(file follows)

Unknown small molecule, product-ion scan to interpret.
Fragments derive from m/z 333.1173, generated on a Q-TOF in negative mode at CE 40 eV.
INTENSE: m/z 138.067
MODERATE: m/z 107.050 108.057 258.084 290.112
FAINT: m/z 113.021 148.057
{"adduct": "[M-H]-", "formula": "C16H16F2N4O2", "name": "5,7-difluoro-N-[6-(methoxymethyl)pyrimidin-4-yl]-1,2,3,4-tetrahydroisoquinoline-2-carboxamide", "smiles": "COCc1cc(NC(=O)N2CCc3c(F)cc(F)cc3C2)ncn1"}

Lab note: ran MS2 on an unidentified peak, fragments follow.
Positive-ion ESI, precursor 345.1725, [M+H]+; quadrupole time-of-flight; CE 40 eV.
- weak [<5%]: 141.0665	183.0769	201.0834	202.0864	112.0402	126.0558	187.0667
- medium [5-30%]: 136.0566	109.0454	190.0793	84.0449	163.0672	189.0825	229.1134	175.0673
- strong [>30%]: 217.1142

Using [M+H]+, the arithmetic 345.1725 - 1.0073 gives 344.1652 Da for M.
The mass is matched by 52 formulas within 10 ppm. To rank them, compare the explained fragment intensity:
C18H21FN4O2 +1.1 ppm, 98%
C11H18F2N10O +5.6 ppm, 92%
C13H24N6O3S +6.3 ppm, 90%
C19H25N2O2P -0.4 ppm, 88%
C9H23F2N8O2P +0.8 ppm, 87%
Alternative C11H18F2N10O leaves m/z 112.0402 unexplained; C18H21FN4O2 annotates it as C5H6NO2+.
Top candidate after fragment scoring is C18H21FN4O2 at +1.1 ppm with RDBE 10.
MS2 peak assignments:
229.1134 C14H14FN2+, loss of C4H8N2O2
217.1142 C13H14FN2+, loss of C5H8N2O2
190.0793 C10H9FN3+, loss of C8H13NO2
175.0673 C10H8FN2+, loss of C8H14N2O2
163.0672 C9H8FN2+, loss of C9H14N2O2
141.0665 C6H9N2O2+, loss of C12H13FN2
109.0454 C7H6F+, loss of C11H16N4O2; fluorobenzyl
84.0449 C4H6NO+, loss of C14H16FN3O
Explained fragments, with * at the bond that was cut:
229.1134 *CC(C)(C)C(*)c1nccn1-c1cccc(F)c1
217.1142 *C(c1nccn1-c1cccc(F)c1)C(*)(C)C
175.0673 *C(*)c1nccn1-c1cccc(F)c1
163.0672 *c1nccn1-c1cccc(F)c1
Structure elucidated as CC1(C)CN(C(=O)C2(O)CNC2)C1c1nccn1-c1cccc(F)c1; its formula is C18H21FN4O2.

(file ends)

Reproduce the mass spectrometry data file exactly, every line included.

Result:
Unknown small molecule, product-ion scan to interpret.
Fragments derive from m/z 333.1173, generated on a Q-TOF in negative mode at CE 40 eV.
INTENSE: m/z 138.067
MODERATE: m/z 107.050 108.057 258.084 290.112
FAINT: m/z 113.021 148.057
{"adduct": "[M-H]-", "formula": "C16H16F2N4O2", "name": "5,7-difluoro-N-[6-(methoxymethyl)pyrimidin-4-yl]-1,2,3,4-tetrahydroisoquinoline-2-carboxamide", "smiles": "COCc1cc(NC(=O)N2CCc3c(F)cc(F)cc3C2)ncn1"}

Lab note: ran MS2 on an unidentified peak, fragments follow.
Positive-ion ESI, precursor 345.1725, [M+H]+; quadrupole time-of-flight; CE 40 eV.
- weak [<5%]: 141.0665	183.0769	201.0834	202.0864	112.0402	126.0558	187.0667
- medium [5-30%]: 136.0566	109.0454	190.0793	84.0449	163.0672	189.0825	229.1134	175.0673
- strong [>30%]: 217.1142

Using [M+H]+, the arithmetic 345.1725 - 1.0073 gives 344.1652 Da for M.
The mass is matched by 52 formulas within 10 ppm. To rank them, compare the explained fragment intensity:
C18H21FN4O2 +1.1 ppm, 98%
C11H18F2N10O +5.6 ppm, 92%
C13H24N6O3S +6.3 ppm, 90%
C19H25N2O2P -0.4 ppm, 88%
C9H23F2N8O2P +0.8 ppm, 87%
Alternative C11H18F2N10O leaves m/z 112.0402 unexplained; C18H21FN4O2 annotates it as C5H6NO2+.
Top candidate after fragment scoring is C18H21FN4O2 at +1.1 ppm with RDBE 10.
MS2 peak assignments:
229.1134 C14H14FN2+, loss of C4H8N2O2
217.1142 C13H14FN2+, loss of C5H8N2O2
190.0793 C10H9FN3+, loss of C8H13NO2
175.0673 C10H8FN2+, loss of C8H14N2O2
163.0672 C9H8FN2+, loss of C9H14N2O2
141.0665 C6H9N2O2+, loss of C12H13FN2
109.0454 C7H6F+, loss of C11H16N4O2; fluorobenzyl
84.0449 C4H6NO+, loss of C14H16FN3O
Explained fragments, with * at the bond that was cut:
229.1134 *CC(C)(C)C(*)c1nccn1-c1cccc(F)c1
217.1142 *C(c1nccn1-c1cccc(F)c1)C(*)(C)C
175.0673 *C(*)c1nccn1-c1cccc(F)c1
163.0672 *c1nccn1-c1cccc(F)c1
Structure elucidated as CC1(C)CN(C(=O)C2(O)CNC2)C1c1nccn1-c1cccc(F)c1; its formula is C18H21FN4O2.